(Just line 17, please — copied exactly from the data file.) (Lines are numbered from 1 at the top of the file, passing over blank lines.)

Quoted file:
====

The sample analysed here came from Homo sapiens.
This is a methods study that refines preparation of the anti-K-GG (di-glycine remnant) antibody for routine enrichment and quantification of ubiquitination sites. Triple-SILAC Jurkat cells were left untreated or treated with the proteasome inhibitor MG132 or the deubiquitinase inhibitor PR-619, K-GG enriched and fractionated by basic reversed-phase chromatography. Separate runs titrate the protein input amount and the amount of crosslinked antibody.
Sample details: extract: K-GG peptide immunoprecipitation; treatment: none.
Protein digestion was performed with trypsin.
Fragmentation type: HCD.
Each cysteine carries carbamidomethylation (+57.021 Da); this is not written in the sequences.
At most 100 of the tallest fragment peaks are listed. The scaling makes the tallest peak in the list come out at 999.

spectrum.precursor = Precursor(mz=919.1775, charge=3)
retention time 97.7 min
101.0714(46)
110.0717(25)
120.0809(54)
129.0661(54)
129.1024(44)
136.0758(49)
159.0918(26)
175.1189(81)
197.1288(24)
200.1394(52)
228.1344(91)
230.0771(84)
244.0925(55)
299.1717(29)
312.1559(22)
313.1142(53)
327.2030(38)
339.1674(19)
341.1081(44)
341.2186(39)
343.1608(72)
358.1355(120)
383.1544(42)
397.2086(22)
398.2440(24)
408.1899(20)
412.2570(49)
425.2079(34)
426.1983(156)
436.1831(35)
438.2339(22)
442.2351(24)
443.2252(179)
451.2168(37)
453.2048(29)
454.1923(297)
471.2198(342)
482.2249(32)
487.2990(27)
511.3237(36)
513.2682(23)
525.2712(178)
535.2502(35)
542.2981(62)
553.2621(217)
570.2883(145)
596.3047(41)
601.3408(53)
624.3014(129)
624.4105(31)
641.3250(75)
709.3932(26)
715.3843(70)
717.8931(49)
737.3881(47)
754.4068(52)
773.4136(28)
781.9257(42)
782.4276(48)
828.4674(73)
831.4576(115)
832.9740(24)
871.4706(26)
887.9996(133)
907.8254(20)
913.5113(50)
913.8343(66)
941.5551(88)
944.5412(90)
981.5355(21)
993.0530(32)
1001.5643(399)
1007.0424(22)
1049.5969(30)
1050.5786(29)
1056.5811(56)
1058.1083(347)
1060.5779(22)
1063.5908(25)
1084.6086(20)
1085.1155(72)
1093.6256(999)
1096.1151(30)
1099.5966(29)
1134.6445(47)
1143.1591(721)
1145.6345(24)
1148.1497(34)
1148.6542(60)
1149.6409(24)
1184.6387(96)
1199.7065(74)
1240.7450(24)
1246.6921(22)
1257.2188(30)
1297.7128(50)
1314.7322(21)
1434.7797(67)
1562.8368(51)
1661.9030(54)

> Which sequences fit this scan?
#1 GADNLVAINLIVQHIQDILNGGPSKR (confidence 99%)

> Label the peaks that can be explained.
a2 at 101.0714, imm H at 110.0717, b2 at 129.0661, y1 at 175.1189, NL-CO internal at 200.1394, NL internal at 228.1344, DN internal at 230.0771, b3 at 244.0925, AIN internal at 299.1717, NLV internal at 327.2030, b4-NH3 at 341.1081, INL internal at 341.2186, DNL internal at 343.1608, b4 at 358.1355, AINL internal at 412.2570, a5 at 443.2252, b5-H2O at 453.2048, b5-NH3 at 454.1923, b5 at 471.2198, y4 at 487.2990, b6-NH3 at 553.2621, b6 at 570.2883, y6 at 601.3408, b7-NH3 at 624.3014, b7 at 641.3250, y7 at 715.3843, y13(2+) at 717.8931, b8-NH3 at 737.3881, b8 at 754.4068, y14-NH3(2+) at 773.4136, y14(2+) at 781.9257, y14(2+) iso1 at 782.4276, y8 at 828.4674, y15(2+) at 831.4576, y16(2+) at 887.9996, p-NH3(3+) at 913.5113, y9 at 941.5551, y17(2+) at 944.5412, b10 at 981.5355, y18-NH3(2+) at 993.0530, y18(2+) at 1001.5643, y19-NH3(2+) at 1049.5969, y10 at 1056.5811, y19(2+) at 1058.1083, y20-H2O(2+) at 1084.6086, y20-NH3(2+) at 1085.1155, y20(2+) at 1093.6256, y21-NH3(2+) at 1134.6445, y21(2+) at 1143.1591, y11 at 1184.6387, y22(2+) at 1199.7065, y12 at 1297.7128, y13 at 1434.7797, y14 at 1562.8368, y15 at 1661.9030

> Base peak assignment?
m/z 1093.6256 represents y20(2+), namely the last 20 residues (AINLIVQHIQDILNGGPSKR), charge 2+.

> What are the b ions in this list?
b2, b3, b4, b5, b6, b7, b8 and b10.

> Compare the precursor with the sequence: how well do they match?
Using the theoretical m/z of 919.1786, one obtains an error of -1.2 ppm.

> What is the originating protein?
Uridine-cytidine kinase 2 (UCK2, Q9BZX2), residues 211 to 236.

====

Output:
175.1189(81)